Mayor Richard M. Daley’s ambitious $1 billion plan to build 24 new schools and overhaul three others inched forward in November when aldermen asked the City Council’s finance committee to consider a bond package worth up to $800 million.
For its part, Chicago Public Schools recently borrowed an extra $75 million—the first of its $400 million commitment—atop its usual construction bonds.
The finance committee is expected to vote on the bond package in December. If approved, the package would then go for a full council vote.
While dollars begin to materialize, the mayor and school officials are trying to satisfy aldermen who raised objections to the city’s source of backing funds: tax increment financing districts (TIFs). At a recent City Council education committee hearing, some aldermen raised strong objections to the plan, fearing their homegrown TIF dollars will be hijacked to pay for schools outside their communities.
“We don’t mind helping to get schools built, but we want our children to have the opportunity to go to them,” says Ald. Walter Burnett Jr. TIF districts in Burnett’s Near West Side ward will dish out an estimated $170 million to build replacement schools for Westinghouse High and Skinner Elementary, as well as a new high school in Garfield Park that will replicate the curriculum at the Chicago High School for Agricultural Sciences. Only one of those schools, Skinner, is in Burnett’s ward.
Burnett, one of the aldermen to voice frustration over the use of TIF funds, has changed his outlook after follow-up meetings with CPS officials.
Burnett now says school officials are promising to set aside seats at Skinner and Westinghouse for students from his community. (Skinner is slated to become a magnet school; Westinghouse is expected to split into vocational and college prep programs.)
The admissions policy for the new agricultural high school remains unclear. But Burnett—who says aldermen are used to Daley announcing “big ideas” with little input from them—says it’s just a matter of “working out the kinks.”
Meanwhile, work is expected to begin soon on the demolition of the old Skinner and the construction of the long-delayed replacement of Langston Hughes Elementary School in Roseland and of Miles Davis Elementary School in West Englewood, says CPS spokesman Michael Vaughn.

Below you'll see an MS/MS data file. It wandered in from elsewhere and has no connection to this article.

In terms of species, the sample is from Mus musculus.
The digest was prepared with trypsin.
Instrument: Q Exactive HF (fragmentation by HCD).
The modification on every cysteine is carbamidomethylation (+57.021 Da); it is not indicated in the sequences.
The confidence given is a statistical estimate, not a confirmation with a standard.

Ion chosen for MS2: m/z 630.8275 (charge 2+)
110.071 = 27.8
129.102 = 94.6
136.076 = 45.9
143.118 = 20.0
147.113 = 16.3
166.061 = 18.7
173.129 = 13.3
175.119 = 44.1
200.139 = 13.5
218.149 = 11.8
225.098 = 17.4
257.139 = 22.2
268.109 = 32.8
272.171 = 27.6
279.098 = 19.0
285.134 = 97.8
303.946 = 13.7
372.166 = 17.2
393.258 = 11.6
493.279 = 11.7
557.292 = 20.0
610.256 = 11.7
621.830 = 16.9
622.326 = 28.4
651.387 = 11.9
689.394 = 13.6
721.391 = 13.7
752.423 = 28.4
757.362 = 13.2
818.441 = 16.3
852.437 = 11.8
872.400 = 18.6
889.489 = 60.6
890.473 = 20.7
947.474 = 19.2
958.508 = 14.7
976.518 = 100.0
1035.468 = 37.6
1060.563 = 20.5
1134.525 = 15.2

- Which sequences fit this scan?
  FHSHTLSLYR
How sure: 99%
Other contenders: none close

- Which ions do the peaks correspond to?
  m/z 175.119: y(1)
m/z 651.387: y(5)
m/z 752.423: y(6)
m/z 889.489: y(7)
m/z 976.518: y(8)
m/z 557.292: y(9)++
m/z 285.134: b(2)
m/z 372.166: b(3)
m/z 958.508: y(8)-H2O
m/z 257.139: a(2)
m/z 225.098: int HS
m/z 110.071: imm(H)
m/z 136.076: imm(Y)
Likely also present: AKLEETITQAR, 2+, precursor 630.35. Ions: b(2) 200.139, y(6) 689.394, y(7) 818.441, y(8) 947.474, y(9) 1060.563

A clearer picture—next year
The mayor’s big idea—dubbed “Modern Schools Across Chicago”—was announced in June. Soon after, the plan was criticized by the Neighborhood Capital Budget Group, which issued a report calling for increased transparency about the plan and questioning whether TIF districts could handle the burden.
“It’s all deliberately vague,” says Jacqueline Leavy, executive director of the budget group, noting the plan conveniently lacks details just as the mayoral election heats up. The “raiding” of TIF funds, she adds, will force struggling communities to choose between new schools and other critical projects.
Leavy and other critics say that thanks to a weak oversight system, the mayor has virtually unchecked control over TIF funds. With more than 140 districts currently on the books, that’s hundreds of millions of dollars in construction contracts and other services at his disposal, she adds.
Her group advocates a concerted political effort to force the state, which has paid nothing for three years, to fund school construction. TIFs, says Leavy, were not designed to pay outright for new schools; rather, they should be reserved for other needed economic development, like job training and business incentives.
While the specifics of the Modern Schools TIF scheme are still murky, the City Council finance committee has estimated the costs for construction and debt service for each project. Dana Levenson, the city’s chief financial officer, promises a clearer picture when a bond prospectus for investors is released in January.
Neighborhood Capital Budget Group says the district should assemble a long-range capital planning document that clearly shows spending priorities and construction schedules. The group’s report shows that since 1996, more than $57 million was spent on schools that will be replaced under Modern Schools—spending that could have been avoided with better planning.
“That shows a lack of vision,” says Leavy.
Vaughn argues that those dollars were needed to keep kids “safe, warm and dry” through regular building maintenance.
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